My vision is to extend the benefits of this revolutionary technique to those parts of the world where patients still don't have access to robotic surgery. I also hope that Indian medical colleges will install our Mantra Surgical Robotic Systems in their institutions and the way PG students graduate as trained laparoscopic surgeons; likewise, they will get trained in robot-assisted surgery.


Any plans for geographical expansion?

We have meticulously planned strategies for our next level of expansion. In India, the robot-assisted surgery market was around Rs. 700 crores in 2017, which is expected to proliferate to reach Rs. 2600 crores by 2024. This industry, which is witnessing growth with a CAGR of 19.8%, is clearly spreading its wings and preparing to take flight all over the country.

Robot-assisted surgery is not new in India; it got introduced in the mid-2000s, and its market began to take shape. Due to slow progress, India has very limited surgical robots. We will initiate sales in India and its neighbouring countries in the first phase. Considering the surgical benefits and cost-effectiveness, we are thoroughly assured that the Mantra Surgical Robotic System will comprehensively carve out a place in the market.

In 2021 our focus will primarily be on India and neighbouring countries, such as Bangladesh, Sri Lanka, Nepal, Bhutan. In the second phase, in 2022, we shall expand to Europe, America, China, Middle East, Africa, and some APAC countries.


What are the challenges facing the robotic surgery equipment market in India?

I have observed that this field faces the same scepticism and challenges as any other disruptive technology. Say for instance, laparoscopic surgery. The laparoscopic alternative to open cholecystectomy was originally developed in France in 1985 in an attempt to reduce post-operative morbidity and related cost. In spite of the numerous benefits offered by laparoscopic cholecystectomy, it wasn’t until the 1990s that laparoscopic cholecystectomy became widely adopted as the standard of care for the surgical treatment of gallbladder disease. And now, it is a well-accepted alternative to traditional surgery.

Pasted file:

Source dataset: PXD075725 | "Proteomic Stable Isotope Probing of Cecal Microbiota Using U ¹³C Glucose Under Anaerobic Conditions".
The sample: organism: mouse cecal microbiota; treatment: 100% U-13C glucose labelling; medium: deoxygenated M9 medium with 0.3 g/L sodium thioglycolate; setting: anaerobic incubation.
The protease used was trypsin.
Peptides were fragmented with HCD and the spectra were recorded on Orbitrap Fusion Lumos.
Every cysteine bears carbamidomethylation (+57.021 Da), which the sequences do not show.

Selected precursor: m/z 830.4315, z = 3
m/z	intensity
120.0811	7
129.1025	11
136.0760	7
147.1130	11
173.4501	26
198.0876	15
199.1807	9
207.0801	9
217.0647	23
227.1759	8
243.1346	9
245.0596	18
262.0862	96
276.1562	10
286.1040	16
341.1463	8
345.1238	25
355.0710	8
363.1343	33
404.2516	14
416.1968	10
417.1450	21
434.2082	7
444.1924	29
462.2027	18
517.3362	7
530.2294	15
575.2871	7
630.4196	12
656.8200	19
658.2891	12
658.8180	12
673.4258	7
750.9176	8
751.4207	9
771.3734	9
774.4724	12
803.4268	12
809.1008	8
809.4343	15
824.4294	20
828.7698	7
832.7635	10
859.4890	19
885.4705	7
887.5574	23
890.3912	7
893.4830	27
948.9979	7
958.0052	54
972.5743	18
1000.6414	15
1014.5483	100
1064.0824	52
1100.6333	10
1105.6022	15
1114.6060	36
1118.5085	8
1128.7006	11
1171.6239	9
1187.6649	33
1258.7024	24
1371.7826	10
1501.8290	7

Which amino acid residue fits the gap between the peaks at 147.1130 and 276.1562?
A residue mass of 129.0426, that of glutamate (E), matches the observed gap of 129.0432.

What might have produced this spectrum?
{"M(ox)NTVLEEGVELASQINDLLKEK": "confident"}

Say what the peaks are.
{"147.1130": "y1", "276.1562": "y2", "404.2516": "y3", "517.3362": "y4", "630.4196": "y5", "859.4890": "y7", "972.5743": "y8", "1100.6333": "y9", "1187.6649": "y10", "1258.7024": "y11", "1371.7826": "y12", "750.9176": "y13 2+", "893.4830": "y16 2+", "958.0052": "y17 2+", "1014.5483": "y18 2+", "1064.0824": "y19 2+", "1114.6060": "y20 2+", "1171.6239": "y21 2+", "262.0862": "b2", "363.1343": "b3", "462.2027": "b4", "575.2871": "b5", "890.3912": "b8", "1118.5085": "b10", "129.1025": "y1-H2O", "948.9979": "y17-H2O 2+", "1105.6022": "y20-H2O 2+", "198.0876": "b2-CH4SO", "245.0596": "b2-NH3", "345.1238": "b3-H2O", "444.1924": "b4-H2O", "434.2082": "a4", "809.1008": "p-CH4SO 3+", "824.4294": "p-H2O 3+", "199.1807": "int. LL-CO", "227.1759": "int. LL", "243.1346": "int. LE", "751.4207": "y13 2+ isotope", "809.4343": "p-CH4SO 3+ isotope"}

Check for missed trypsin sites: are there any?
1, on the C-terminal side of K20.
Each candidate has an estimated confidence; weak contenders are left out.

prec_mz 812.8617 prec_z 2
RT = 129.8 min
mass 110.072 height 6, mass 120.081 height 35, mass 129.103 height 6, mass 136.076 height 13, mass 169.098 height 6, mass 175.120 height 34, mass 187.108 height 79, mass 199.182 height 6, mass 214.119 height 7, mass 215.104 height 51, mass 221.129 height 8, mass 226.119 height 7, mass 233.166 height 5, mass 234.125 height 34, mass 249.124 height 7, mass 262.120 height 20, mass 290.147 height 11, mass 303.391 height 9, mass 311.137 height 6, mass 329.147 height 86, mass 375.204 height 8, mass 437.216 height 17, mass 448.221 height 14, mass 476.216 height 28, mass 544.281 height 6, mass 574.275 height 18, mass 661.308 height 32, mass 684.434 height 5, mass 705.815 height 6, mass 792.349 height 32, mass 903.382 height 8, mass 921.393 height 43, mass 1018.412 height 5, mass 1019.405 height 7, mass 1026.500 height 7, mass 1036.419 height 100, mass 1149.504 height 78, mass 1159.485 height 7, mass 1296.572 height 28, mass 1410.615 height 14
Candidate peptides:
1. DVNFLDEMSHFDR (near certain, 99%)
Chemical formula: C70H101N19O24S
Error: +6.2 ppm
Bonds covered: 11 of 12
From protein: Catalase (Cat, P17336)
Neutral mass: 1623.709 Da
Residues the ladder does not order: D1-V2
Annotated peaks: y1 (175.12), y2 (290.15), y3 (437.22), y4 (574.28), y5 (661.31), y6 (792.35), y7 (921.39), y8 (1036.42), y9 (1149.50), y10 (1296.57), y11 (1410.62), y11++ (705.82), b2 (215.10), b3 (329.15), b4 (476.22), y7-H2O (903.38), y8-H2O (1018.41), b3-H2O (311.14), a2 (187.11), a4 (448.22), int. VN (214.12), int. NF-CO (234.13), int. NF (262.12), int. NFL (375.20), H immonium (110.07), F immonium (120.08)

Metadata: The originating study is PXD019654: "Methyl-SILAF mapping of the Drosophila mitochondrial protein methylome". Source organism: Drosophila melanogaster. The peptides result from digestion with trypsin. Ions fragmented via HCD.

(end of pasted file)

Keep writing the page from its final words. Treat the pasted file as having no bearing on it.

With the advent of robot-assisted surgery, a more advanced option is available to patients and surgeons. However, the high capital cost of such systems and a steep learning curve for surgeons act as major deterrents in its penetration in India.

The sophisticated equipment used in robotic surgery is expensive because of the research and development costs involved in manufacturing such innovative equipment. India imports these from other countries which translates into high consumer cost and import duties. Due to high costs only large hospitals can afford robotic surgery systems, limiting their spread. The surgical procedure also becomes expensive, due to which only a small number of patients would agree to get surgeries done utilizing the robotic system.

Another obstacle in the way of penetration of robot-assisted surgery is the lack of specialized robotic surgery training programs in India. Medical students enrolled in PG courses can learn laparoscopic surgery, but there is no provision to train them in robotic surgery. These are the primary reasons for the low adoption rate of robot-assisted surgeries in India, which inevitably affect the market for surgical robots.


Dr Manbeena Chawla